Next, the lens is given an after dyeing heat treatment or annealing, again in a nitrogen environment, to prevent dye oxidation. After annealing, any non-diffused dye and/or high boiling solvent remaining on the lens are removed in a solvent rinse or scour, for instance, in a fluorinated hydrocarbon scouring medium (e.g. Freon 113) optionally containing a small quantity of a solvent-soluble detergent. Three separate scourings of 15 to 30 seconds each with the fluorinated hydrocarbon scouring medium at slightly above room temperature (80 F. to 85 F.) are preferred. The dyed lens is then dried in warm air. Protective coatings or other finishes may be applied as required.

The process of this invention is described with emphasis on a lens, shield or other optically-related configuration; however, it will be understood that other forms of three-dimensional shaped articles made of polycarbonate may be similarly treated.

The total light transmittance of the dyed lenses varies with the depth of dyeing which, in turn, is a function of the materials and conditions employed. Approximately 20% to 25% light transmittance of the dyed lenses is preferable, e.g., for sunglasses. The process yields uniformly dyed lenses or articles with no visible change in haze (clarity) as compared with untreated lenses.

Suitable high-boiling organic media for the process of this invention are selected from those organic liquids having a boiling point above the operational temperature of the dyeing medium, compatible with the polycarbonate article to be dyed and in which the dye is soluble. Several types of solvents for dyeing and scouring media were screened to obtain optimum materials for processing as shown in Tables I and II, below.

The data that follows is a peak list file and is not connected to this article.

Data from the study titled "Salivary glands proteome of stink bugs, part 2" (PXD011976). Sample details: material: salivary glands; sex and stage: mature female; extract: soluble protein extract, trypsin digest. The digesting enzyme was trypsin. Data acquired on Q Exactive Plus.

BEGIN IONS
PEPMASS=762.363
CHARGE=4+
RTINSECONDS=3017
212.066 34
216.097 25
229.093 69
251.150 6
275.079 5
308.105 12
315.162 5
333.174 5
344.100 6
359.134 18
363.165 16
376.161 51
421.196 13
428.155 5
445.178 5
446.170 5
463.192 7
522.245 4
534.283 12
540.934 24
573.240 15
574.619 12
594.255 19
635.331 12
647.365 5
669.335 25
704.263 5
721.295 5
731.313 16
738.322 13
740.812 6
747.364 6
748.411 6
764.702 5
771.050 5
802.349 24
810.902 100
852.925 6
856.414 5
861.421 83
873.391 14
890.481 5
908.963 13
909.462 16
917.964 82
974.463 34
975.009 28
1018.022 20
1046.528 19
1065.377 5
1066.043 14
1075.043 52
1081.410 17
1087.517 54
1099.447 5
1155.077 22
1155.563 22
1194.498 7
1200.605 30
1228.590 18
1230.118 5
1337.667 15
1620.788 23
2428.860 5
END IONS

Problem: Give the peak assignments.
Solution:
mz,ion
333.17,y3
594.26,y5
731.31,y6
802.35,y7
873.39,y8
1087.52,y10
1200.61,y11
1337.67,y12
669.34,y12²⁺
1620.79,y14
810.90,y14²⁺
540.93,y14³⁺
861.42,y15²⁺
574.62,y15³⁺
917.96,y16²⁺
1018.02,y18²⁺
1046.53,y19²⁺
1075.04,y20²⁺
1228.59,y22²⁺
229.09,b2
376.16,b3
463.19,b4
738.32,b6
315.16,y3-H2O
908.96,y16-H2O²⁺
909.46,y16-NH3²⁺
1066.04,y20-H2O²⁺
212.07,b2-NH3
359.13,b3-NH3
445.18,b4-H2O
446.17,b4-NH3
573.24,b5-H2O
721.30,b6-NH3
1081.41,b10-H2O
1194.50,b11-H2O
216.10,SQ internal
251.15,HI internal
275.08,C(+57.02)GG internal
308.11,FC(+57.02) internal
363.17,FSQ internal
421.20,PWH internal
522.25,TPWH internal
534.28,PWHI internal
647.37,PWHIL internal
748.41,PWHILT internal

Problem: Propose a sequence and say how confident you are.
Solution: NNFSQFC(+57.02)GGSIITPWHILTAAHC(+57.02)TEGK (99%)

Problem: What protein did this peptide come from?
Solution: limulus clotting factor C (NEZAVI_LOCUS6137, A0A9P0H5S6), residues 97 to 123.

TABLE 1__________________________________________________________________________Properties of Candidate Media for Dyeing Polycarbonate Lenses    Boiling        Viscosity at    Point        75 F.            270 F.                Cost                    UV    Depth of Dyeing at.sup.(e)Solvent  F.        cps cps $/lb                    stability.sup.(d)                          270 F.                              300 F.                                  350 F.__________________________________________________________________________Diethylene glycol    470  80  15 0.40                    3-4   Low Med.                                  HighDow Corning200 Fluid.sup.(a)    380 500 180 2.80                    3-4   Low Med.                                  High510 Fluid    410 400 160 4.50                    3-4   Low Med.                                  High210H Fluid    800 180  45 9.50                    5     Low High                                  --710 Fluid    650 250  80 18.50                    3-4   Low High                                  --550 Fluid    480 500 180 8.90                    5     Low Med.                                  HighPolysulfolane    520 solid            30-50                1.70                    2-3   Low Med.                                  HighTEHM.sup.(b)    650 400 15-30                2.80                    3-4   Low High                                  --White Mineral    600 20-30            1-2 0.68                    5     High                              --  --Oil.sup.(c)__________________________________________________________________________ .sup.(a) Silicone fluid. .sup.(b) Tris(2ethylhexyltrimellitate). .sup.(c) Naphthenic hydrocarbon NF/USP pharmaceutical white mineral oil. .sup.(d) UV stability in AATCC Test 16E, using 60 hours of continuous xenon arc exposure. A rating of 5 is best, and indicates absence of a color break. .sup.(e) The test for depth of dyeing was conducted in a 0.5% solution of Solvent Blue 59 for 2 minutes at the specified temperatures.